Washington faces a projected $1.1 billion shortfall over the next four years, according to an outlook released by the Washington State Economic and Revenue Forecast Council.
The projection is actually better news that previously thought. Forecasters' earlier predictions for the current biennium (2011-13) increased, but only by $8 million.
In a release issued Wednesday afternoon, council executive director Steve Lerch said, “Revenue collections are on track, but personal income is falling off slightly compared to our previous forecast.”
Gov. Chris Gregoire said she is encouraged by many of the economic indicators underlying the forecast, especially in the areas of housing and exports. But she warned the outlook does not include any additional spending that will be needed to meet basic education needs mandated by the state Supreme Court in the McCleary decision.
"We have a shortfall even before we begin trying to address McCleary," Gregoire said. "I've instructed state agencies and my fiscal staff to scrub the budget for every possible savings. But, as I've been saying for months, it will not be possible to solve this problem entirely with spending cuts."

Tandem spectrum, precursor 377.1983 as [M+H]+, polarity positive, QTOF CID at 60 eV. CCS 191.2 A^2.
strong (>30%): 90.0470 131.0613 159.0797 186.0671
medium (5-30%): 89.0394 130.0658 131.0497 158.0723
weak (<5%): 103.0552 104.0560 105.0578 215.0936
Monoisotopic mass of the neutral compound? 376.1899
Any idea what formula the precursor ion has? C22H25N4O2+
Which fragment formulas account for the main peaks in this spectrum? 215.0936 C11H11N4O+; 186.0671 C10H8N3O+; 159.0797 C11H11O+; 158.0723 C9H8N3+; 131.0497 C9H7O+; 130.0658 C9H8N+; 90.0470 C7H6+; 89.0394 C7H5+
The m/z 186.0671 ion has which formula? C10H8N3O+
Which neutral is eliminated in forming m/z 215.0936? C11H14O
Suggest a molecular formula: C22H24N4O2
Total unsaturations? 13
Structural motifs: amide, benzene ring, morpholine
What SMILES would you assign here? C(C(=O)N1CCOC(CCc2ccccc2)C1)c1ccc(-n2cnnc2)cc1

Responding to the governor’s comments, Office of Financial Management (OFM) Director Stan Marshburn said, "Finding new places to cut will be very challenging."
Gregoire, who is preparing her final budget before leaving office in January, noted that the Forecast Council's estimated $900 million near-General Fund shortfall for 2013-15 is slightly better than what the OFM had projected in a preliminary outlook in August.
The outlook released Wednesday is the first official four-year projection released by the Forecast Council under a law adopted this year by the Legislature.
The governor is required by law to propose a budget by December 20 for the next biennium, which begins July 1, 2013.
Jay Inslee will be inaugurated as Washington's next governor on Jan. 16.